Alexander Ovechkin: Paper Hart

Nichushkin's style of play is very similar to Washington Capitals' Alex Ovechkin [Photo by Anna Armstrong]

[Photo by Anna Armstrong]

When the NHL awards were handed out last week, I agreed with pretty much all of the picks. Subban for the Norris, Bobrovsky for the Vezina, Toews for the Selke, the voters seemed to have done a great job. Then I read that Alexander Ovechkin won the Hart Trophy for MVP.

Alexander Ovechkin won WHAT?

Surely it must be a typo. I check another news source, “Alexander Ovechkin wins Hart”. Maybe, third time’s the charm, but again I read, “Alexander Ovechkin wins Hart” So, after checking other sources in my vain attempt to find anything that said otherwise, I finally relented and believed that Alexander Ovechkin did indeed win the Hart Trophy.

Did Ovechkin have a good year? Yes. Did he deserve to win the Hart Trophy? Absolutely not.

Sure, Ovechkin was the captain on a team that won the Southeast Division while putting up some pretty good stats, but stats alone don’t make an MVP. It helps, but you have to consider more than that. The Capitals were one of the worst teams in the NHL earlier in the season and Ovechkin carried a lot of the blame and deservedly so.

How can you be the NHL MVP, or even the team MVP when you play like that. When the Caps are down, Ovechkin has no fight in him whatsoever (as seen in the above video) and doesn’t like to play defense when necessary, like his lackluster “attempt” during a New York Ranger attack… in the playoffs!

That was, at the time, a one goal game. Had Ovechkin been playing like he should have, Derek Stepan might not get the puck easily past Braden Holtby, but we’ll never know.

Also, Washington played in a pretty bad Southeast Division. I equate the Washington Capitals to the San Diego Chargers in 2008, the Chargers were a bad team and they finished 8-8, but because they won their division, they make the playoffs. Meanwhile an 11-5 New England Patriots team misses the playoffs.

The Capitals are similar. Despite the Caps horrid start, the still make the playoffs because every other team in that division underachieved, except for the Winnipeg Jets. They only finished two points ahead of the eighth place New York Islanders. Ovechkin’s numbers were probably helped by the lackluster Southeast and made him look better than he really was.

What About Tavares, Even Crosby?

Despite being the team's leading scorer, Tavares will not be participating in the NHL All Star game this year (valorfaerie/Flickr)

John Tavares meant more for his team than Ovechkin did for the Capitals. (valorfaerie/Flickr)

Meanwhile on the aforementioned Islanders, a true Hart Trophy winner came about in the name of John Tavares. Tavares’ numbers weren’t as high as Ovechkin’s or even Sidney Crosby, but he meant more to his team than Ovechkin did to his.

Without Tavares’ production, I can safely say that the Islanders fail to make the playoffs and give the Pittsburgh Penguins a brief challenge. Yet, Tavares finshed third in balloting to Ovechkin and Sidney Crosby, a major oversight by the Hart Trophy voters.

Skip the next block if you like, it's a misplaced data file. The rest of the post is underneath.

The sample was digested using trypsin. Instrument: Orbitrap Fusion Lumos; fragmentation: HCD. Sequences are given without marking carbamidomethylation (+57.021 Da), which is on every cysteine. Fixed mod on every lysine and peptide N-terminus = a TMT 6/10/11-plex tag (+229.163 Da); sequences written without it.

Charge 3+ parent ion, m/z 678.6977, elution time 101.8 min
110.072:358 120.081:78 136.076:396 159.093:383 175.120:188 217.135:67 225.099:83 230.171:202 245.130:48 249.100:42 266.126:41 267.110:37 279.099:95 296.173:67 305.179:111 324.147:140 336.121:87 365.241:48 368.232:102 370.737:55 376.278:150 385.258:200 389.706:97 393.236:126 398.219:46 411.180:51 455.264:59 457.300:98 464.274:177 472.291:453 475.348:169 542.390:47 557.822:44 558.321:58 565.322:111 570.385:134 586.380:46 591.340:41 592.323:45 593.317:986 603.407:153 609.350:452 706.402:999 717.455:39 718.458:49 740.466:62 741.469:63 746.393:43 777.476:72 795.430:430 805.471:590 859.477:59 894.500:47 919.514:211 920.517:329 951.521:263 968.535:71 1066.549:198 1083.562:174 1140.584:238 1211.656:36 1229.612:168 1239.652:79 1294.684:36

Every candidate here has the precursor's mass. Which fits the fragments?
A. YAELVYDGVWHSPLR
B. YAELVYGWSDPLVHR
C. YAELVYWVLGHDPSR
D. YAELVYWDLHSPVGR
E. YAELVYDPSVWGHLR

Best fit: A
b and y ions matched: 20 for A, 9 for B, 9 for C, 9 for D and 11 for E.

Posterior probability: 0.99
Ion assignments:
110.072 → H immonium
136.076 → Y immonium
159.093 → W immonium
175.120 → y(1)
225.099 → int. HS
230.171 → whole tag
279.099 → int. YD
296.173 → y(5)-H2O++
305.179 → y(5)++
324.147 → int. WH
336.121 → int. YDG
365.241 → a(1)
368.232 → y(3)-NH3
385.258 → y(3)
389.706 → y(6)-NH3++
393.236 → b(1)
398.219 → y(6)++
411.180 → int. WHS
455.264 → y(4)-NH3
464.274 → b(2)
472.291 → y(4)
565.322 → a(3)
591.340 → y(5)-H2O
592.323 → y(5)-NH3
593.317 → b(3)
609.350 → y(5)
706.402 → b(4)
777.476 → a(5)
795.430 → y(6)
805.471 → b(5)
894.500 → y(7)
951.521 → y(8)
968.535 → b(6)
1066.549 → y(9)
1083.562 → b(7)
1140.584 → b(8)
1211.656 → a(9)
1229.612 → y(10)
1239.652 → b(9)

Tavares and Crosby were great from start to finish, unlike Ovechkin who finally woke up and start playing well in mid-March. The Hart Trophy should be based on total body of work and not by stats alone. So, basically Ovechkin got hot in the second half of an already half season because of the lockout. 24 games does not make an MVP and the voters should have seen this.

I’m not knocking Ovechkin’s talent, he is a very talented player and appears headed for the Hall of Fame upon the conclusion of his career, but if he plays like he cares sometimes then we wouldn’t have this discussion on whether or not he should have won the Hart or not.

Ovechkin may haves had the stats on paper, but his full body of work did not merit his Hart Trophy win. It just goes to show you that the NHL awards sloth and hot finishes (see: Corey Perry) rather than the hard working players in the league.

Mark Wallace Graham

Mark Wallace Graham

Mark Wallace Graham has been a writer for TheHockeyWriters.com since March 2013. Growing up in New England, Boston Bruins hockey was in my blood. Follow me on Twitter, @MarkWGraham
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One Comment

  1. A ridiculous article by a hack writer who thinks his subjective opinion overrides facts. Ovie was the best player in the league during the regular season which is what Hart is awarded for. Yes, the Caps had a bad start while adjusting to Adam Oates’ new system, but once they caught fire they were unstoppable and Ovie was the biggest reason. The Hart is absolutely deserved. At least a lot more than your right to write a hockey column.

    Ovechkin does care and plays extremely hard, but hockey is a team sport. In the playoffs he tried his best hitting everything that moved, but the goals dried up in the 2nd round. It happens, but he could not be faulted for effort. You’d know that if your entire opinion of him wasn’t based on seeing 2 Caps games per season in addition to some Youtube highlights. And like many fans you really need to get it through your head that NHL awards are based on the regular season only. The decision on who wins is actually made before the playoffs get underway. That means the playoff performance is completely irrelevant. The only individual award for which it is relevant is the Conn Smythe trophy for playoff MVP.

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